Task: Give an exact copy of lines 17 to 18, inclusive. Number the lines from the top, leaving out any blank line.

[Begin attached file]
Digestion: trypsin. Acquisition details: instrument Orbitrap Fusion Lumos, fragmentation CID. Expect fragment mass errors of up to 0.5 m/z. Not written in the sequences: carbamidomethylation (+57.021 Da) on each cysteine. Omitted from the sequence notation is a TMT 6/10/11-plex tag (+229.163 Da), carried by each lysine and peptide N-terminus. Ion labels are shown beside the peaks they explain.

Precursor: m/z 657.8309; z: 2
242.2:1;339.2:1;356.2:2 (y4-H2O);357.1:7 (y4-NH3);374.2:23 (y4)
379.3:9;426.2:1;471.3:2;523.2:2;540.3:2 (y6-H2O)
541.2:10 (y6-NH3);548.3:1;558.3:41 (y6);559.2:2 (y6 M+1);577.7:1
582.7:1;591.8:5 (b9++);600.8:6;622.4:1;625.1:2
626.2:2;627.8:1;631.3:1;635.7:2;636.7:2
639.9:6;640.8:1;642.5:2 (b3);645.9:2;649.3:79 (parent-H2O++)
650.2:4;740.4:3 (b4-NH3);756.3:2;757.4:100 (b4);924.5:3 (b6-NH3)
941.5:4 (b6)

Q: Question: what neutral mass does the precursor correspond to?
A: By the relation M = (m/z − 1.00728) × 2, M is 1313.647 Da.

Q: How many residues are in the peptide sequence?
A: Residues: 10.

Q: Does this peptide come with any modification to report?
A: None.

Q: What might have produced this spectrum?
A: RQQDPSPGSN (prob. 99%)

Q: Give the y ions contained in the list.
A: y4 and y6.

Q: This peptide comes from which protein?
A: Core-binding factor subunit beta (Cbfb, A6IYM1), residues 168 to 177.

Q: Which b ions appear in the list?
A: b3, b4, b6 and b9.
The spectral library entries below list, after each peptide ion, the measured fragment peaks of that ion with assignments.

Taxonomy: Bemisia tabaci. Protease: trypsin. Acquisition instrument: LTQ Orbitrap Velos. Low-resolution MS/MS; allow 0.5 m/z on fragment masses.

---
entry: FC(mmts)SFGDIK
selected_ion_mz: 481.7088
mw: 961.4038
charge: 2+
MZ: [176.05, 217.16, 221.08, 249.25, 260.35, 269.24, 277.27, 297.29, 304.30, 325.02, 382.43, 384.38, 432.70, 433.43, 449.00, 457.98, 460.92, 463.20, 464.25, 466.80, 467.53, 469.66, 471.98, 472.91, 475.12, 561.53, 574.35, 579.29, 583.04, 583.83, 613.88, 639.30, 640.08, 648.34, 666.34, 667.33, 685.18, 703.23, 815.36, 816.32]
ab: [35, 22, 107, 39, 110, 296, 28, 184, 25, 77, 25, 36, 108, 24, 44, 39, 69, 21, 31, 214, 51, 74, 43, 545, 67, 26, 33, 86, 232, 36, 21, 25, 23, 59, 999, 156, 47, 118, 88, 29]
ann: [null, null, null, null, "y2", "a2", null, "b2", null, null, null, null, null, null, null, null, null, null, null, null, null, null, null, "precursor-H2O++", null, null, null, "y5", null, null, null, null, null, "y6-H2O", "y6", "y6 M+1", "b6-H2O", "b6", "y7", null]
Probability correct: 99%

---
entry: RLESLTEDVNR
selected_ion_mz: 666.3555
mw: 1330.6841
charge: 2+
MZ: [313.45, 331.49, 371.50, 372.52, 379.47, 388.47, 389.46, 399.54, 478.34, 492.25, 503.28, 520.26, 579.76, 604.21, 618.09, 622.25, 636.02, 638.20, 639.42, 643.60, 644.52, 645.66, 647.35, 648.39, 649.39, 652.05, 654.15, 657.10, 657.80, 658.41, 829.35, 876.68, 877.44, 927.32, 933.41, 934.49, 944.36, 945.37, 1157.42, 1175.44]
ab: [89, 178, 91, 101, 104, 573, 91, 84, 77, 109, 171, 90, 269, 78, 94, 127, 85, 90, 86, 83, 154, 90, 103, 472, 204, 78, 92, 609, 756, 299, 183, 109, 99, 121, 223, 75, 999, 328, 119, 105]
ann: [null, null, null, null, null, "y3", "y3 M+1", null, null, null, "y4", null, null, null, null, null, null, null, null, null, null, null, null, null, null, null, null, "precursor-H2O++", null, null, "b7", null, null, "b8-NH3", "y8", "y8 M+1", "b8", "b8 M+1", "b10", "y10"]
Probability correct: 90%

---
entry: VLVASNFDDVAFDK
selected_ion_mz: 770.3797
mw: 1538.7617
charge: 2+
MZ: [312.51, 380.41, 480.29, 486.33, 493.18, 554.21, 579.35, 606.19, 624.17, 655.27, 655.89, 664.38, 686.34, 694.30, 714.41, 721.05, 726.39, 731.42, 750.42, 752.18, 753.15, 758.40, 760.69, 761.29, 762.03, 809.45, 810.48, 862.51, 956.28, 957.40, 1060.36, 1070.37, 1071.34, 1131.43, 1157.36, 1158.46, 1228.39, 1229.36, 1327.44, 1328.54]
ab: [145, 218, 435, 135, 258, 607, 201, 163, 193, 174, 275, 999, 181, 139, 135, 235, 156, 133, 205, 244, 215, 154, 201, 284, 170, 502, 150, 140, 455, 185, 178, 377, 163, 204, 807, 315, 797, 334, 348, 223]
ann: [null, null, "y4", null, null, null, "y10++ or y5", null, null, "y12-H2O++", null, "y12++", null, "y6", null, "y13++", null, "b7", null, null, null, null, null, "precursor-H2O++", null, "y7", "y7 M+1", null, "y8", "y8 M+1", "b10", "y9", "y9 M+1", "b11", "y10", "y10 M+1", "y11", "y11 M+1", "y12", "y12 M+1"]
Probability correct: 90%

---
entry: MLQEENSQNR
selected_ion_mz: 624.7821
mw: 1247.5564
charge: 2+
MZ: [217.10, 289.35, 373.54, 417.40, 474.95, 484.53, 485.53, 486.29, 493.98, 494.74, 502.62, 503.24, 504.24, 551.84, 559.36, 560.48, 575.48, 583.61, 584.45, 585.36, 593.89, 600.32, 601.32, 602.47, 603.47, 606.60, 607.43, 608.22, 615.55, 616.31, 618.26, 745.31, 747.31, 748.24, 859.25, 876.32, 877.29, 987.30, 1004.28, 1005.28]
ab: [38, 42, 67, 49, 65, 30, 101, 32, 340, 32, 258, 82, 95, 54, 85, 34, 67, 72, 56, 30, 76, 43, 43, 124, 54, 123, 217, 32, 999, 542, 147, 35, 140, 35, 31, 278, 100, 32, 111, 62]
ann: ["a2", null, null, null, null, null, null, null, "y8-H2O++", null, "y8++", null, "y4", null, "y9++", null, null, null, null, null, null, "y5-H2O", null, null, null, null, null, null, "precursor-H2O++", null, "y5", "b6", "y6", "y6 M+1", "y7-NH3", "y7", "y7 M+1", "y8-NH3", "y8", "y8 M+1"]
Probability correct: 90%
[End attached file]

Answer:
Q: What might have produced this spectrum?
A: RQQDPSPGSN (prob. 99%)